Dear Mr. Watterson (2013) Movie Script

A comic strip, to me is a
story. It could be a brief story.
It's like having the opportunity
to get a peek into people,
characters, lives.
And they can make you laugh,
they can make you cry,
just have an impact on you.
For that time that you read it,
it's a world unto itself.
My mom was always
trying to get me to read.
And I wasn't really into books
with words, so to speak.
My dad brought home a couple
of Calvin and Hobbes books.
And he showed me some
comic strips of Calvin and Hobbes.
And I was like, whoa.
- And I can remember
opening it up.
I turn the page and --
Hobbes wanted me to have this,
and from that point on,
it's been me, Calvin, and Hobbes.
I met Calvin and Hobbes
in the paper, I think,
the way most people did.
Looking through the comics
and Calvin and Hobbes was
always one that stood out.
My grandmother is a huge fan
of Calvin and Hobbes.
My first and only crime,
I shoplifted this book.
- And I found this book of
Complete Calvin and Hobbes.
It was in English,
but I said, I don't care.
I'm going to learn this language
just to understand this book.
I was babysitting, and a couple
of the kids that I babysat,
they had some books.
All the books got passed to me,
and ended up in my room for a while,
and we would be trading them
back and forth.
I hadn't seen a strip before,
but I saw the book in a bookstore.
And it was on sale.
It was like $3
or something like that.
So I was like, alright,
I'll look at it.
Fold it open, and the first thing
I saw was the snowmen.
And I burst out laughing
and proceeded to get trouble
in English class.
I remember just reading that thing
over and over and over.
Even now, as I re-read them
and I continue to re-read them,
I discover so many layers now.
And it's never boring or old.
It's just like a living thing,
and I just discover it
and appreciate it more.
Calvin is like the kid
you want to be, you know.
Even if you're a 300-pound
black kid, I mean,
you still want to be Calvin.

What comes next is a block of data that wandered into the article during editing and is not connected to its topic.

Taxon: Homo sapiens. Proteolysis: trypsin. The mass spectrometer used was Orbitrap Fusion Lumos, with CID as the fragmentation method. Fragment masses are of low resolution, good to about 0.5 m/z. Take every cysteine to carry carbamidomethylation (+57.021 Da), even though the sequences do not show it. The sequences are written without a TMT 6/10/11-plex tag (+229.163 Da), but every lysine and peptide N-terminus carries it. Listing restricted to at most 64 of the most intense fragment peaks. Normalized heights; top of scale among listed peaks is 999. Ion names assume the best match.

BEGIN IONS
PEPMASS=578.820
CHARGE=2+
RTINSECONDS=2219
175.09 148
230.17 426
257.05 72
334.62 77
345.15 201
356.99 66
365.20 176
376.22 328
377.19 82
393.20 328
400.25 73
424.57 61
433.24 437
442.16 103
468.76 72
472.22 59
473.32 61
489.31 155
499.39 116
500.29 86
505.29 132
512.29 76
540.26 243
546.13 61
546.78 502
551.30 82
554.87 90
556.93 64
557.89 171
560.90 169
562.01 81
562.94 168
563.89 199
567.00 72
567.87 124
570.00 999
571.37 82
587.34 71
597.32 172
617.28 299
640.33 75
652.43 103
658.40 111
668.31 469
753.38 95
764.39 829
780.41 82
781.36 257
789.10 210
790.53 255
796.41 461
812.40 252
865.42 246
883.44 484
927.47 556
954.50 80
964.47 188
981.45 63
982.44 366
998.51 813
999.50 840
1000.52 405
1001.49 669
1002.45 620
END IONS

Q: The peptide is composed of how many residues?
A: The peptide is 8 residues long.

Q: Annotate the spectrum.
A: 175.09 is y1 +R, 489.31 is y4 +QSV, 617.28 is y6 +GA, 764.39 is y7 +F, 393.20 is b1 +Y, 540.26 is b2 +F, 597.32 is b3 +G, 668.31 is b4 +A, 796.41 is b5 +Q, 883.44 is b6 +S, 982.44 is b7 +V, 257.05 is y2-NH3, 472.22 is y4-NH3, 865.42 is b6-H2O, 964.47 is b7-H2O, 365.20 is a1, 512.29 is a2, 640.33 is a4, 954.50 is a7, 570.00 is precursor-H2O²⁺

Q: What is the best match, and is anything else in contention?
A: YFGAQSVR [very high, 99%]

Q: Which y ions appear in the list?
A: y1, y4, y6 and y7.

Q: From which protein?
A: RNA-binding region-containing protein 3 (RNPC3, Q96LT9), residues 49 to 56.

- I did want to be Calvin.
I felt like I was Calvin.
We were both six years old
in 1985.
We liked tigers, space,
playing in the snow,
had fathers who loved
building character.
And I took pride in the fact
that my first hairstyle
was quite Calvin-esque.
But the truth is that I don't
really remember
when I first met Calvin and Hobbes.
I'd like to think I was
a reader from day one,
but I know that isn't possible.
My hometown newspaper didn't
even start carrying the strip
until spring of 1988.
The earliest memory that
I can stamp with a date
would be third grade
in Mrs. Smith's classroom,
when I saw a Calvin and Hobbes
in the Scholastic book catalog.
But if I examine my books,
I find that the only one
with a Scholastic logo is
Scientific Progress Goes Boink,
with a copyright of 1991.
If I didn't discover Calvin and Hobbes
until that late in life,
I'm secretly embarrassed.
And I would also blame my parents.
That little boy seemed
kind of naughty,
and I didn't know if I wanted
my son interested
in a naughty comic character.
- Apparently, no thanks to my mom,
Calvin and Hobbes were
just always there.
And I don't really remember
life without them.
I may have fallen in love
with Calvin and Hobbes as a kid,
but it's one of those rare things
that still holds great significance
to me as an adult.
I really can't think of anything else
from my childhood that has retained
so much value.
I don't claim to be an expert
on comics.
I'm not even close.
I never read comic books.
I haven't read the newspaper
comics regularly for years.
And I've only recently started
to reacquaint myself
with what the comics
have to offer now.
But for years I've read and re-read
my Calvin and Hobbes books,
which always put a smile on my face.